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New Media

Transmedia again. Sorry

There’s always a danger in blogs becoming parasitic – simply regurgitating content written by others and commenting on it, but in some instances it’s useful to sit back and let it be so.

Case in point: Henry Jenkins’ rebuttal/debate with David Bordwell (an aside – Jenkins was born in June 1958, which makes him 11 years (almost exactly) older than I am. Which also means he was writing about Twin Peaks in 1995, when he was 37 (in “Do You Enjoy Making the Rest of Us Feel Stupid?” – link here). which makes me feel better about not having written a book yet, so thanks Henry).

Jenkins isn’t as acerbic towards Bordwell as I might have been – there’s a legacy of the student/tutor relationship there I suspect, and he’s unwilling to point out some of Bordwell’s omissions with regard to argument and grounding – but it’s a cogent and timely reply to a critique of transmedia story.

His final point is one I’d like to examine though;

More often, transmedia is about back story which shifts our identifications and investments in characters and thus helps us to rewatch the scenes again with different emotional resonance. More often, it is about picking up on a detail seeded in the original film and using it as a point of entry into a different story or a portal into exploring another aspect of the world.And yes, to do this well is creativity of an extraordinarily high order, which is why most transmedia extensions disappoint; they fail to achieve their full potential. Transmedia is appealing to artists of a certain ambition who nevertheless want to work on popular genre entertainment rather than developing avant garde movies or art films. It appeals to intellectually engaged viewers who are more at home with popular culture than with gallery installations.

Because I’m not completely convinced by that being the only reasons to make transmedia work. On the one had, it is a useful shorthand to describe what goes on within a transmedia environment – we’re taking aspects of an original (or hypo) text and exploring them in more detail – adding things that weren’t there before, and taking you in a new direction.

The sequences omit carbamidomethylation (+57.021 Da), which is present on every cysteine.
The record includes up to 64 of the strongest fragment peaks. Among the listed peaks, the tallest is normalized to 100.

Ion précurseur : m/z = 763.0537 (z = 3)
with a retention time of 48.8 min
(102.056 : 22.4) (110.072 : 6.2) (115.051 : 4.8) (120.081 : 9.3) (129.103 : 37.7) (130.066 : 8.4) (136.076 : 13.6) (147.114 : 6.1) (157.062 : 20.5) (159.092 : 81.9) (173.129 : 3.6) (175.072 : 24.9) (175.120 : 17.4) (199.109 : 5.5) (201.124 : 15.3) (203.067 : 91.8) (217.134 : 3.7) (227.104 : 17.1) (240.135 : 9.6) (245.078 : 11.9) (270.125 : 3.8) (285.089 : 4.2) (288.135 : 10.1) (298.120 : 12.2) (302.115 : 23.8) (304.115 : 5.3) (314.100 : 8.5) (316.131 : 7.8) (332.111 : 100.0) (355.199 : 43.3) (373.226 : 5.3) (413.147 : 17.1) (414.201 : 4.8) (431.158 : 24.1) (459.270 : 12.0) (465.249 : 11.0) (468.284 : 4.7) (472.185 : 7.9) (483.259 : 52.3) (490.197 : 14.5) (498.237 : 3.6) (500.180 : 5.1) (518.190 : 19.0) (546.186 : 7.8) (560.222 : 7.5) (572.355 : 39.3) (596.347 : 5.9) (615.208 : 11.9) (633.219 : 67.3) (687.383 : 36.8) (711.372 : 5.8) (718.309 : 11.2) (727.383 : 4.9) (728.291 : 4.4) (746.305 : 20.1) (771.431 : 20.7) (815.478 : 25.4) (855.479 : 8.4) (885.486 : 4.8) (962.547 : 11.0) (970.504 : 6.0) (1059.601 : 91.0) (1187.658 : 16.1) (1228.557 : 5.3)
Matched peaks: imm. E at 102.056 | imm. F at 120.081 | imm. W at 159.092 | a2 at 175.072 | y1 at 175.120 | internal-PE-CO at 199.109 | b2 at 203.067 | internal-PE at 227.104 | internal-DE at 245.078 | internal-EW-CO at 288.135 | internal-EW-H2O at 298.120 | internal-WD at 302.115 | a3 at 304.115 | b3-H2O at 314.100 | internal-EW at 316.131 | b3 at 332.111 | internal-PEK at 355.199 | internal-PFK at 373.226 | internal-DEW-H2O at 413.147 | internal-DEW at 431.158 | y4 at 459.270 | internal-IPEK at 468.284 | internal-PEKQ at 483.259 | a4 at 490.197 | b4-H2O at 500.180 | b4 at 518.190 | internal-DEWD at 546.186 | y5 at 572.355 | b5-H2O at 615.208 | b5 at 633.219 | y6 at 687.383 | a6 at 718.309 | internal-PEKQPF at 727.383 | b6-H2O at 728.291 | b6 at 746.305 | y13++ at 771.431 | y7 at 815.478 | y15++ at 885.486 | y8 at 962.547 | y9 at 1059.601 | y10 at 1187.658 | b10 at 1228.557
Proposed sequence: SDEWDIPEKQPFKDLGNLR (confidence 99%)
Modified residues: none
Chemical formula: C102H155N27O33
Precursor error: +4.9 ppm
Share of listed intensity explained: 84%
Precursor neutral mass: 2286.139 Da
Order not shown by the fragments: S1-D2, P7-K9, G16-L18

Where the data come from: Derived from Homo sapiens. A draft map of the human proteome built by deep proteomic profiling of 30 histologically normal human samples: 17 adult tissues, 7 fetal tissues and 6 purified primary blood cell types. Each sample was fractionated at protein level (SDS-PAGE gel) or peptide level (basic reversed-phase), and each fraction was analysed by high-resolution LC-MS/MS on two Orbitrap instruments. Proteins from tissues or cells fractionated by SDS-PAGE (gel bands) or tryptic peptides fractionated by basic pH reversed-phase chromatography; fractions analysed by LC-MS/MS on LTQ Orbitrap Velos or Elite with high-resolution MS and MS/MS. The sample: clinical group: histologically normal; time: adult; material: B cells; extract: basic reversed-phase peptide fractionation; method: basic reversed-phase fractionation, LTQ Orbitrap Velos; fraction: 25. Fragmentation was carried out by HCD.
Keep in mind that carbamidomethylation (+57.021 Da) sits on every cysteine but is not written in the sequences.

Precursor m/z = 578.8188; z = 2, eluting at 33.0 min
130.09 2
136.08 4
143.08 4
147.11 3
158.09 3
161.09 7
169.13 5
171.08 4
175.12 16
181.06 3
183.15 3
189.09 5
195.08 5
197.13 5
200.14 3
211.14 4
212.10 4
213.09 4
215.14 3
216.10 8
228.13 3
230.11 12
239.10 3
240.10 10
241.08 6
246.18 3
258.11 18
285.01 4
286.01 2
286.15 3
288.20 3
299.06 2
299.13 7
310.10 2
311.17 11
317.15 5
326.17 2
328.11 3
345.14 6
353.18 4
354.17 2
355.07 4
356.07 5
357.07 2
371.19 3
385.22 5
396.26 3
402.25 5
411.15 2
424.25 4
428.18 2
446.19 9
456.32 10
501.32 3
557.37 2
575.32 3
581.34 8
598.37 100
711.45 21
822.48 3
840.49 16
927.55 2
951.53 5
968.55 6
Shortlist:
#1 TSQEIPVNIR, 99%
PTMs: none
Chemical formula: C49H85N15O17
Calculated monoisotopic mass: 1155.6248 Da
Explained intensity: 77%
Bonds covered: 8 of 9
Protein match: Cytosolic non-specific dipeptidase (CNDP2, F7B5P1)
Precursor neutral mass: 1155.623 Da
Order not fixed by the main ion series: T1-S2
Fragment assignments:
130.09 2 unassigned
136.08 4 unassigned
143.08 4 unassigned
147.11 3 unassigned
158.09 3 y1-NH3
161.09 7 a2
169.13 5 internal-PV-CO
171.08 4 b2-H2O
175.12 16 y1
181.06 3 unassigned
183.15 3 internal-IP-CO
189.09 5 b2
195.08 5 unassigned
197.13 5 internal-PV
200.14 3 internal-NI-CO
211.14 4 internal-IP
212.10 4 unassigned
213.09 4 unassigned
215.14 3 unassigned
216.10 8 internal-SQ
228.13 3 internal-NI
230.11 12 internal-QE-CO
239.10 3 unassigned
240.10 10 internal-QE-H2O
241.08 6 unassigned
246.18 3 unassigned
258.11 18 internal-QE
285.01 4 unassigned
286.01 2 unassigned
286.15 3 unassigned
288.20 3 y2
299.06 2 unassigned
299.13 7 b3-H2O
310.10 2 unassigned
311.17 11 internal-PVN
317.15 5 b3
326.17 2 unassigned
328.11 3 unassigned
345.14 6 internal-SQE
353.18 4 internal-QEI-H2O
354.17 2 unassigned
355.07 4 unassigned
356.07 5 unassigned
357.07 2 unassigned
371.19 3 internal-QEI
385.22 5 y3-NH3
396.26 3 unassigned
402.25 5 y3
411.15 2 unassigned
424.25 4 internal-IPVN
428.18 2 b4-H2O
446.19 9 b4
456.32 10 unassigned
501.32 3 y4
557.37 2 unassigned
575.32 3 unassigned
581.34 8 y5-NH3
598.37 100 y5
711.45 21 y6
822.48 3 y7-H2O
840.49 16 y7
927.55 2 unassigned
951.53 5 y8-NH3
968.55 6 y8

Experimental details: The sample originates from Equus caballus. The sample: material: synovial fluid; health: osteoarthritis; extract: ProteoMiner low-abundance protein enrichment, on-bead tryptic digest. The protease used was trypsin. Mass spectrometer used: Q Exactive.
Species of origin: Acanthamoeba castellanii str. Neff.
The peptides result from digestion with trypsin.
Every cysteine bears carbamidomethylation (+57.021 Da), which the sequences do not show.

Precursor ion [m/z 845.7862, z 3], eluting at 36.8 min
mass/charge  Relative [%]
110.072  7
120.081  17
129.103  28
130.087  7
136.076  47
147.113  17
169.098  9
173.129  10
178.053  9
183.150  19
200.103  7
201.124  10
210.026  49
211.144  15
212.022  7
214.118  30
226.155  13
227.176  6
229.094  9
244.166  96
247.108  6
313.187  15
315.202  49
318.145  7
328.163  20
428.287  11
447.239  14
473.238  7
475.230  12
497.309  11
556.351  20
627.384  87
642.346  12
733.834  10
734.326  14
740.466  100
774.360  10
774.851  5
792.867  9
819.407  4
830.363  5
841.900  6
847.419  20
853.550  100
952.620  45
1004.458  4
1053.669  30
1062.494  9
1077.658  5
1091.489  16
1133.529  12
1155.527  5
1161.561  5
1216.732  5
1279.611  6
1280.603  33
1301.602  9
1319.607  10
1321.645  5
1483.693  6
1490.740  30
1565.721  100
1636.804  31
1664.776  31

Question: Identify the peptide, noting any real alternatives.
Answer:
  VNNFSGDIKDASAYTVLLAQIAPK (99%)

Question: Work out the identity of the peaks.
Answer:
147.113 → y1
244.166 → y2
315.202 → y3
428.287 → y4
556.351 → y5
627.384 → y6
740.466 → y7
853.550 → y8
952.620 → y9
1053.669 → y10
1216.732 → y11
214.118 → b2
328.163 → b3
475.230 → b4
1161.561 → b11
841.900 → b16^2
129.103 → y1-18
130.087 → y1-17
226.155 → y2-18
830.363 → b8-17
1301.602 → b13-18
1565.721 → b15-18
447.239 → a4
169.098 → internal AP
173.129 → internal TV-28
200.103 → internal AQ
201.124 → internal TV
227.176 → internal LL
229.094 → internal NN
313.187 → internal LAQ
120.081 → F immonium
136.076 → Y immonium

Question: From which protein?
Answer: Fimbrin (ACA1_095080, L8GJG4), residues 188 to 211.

That’s fine. In fact, it’s more than fine – it’s great. But it’s surely only half of the story, and that’s hinted at by Jenkin’s use of a term in his summing up: Avant Garde – the advance guard – is a movement that creates new work – pushes boundaries and opens up possible futures – and that isn’t served by just expanding on existing licences (and see previous post for my issues with film being the superior reading) and being satisfied with achieving that. Avant Garde ought to be an opportunity for transmedia developers, or else the whole platform (or multitude of platforms) simply becomes, as this post might, parasitic on the existence of a higher authority. It ought to be about exploiting what happens when convergent media mature, and trying to develop the rules and conventions for making new work in a new framework. I think Jenkins is right. He’s absolutely grounded in his response, but he’s also, at least in terms of these replies to Bordwell, guilty of holding back the potential of what it is he’s championing.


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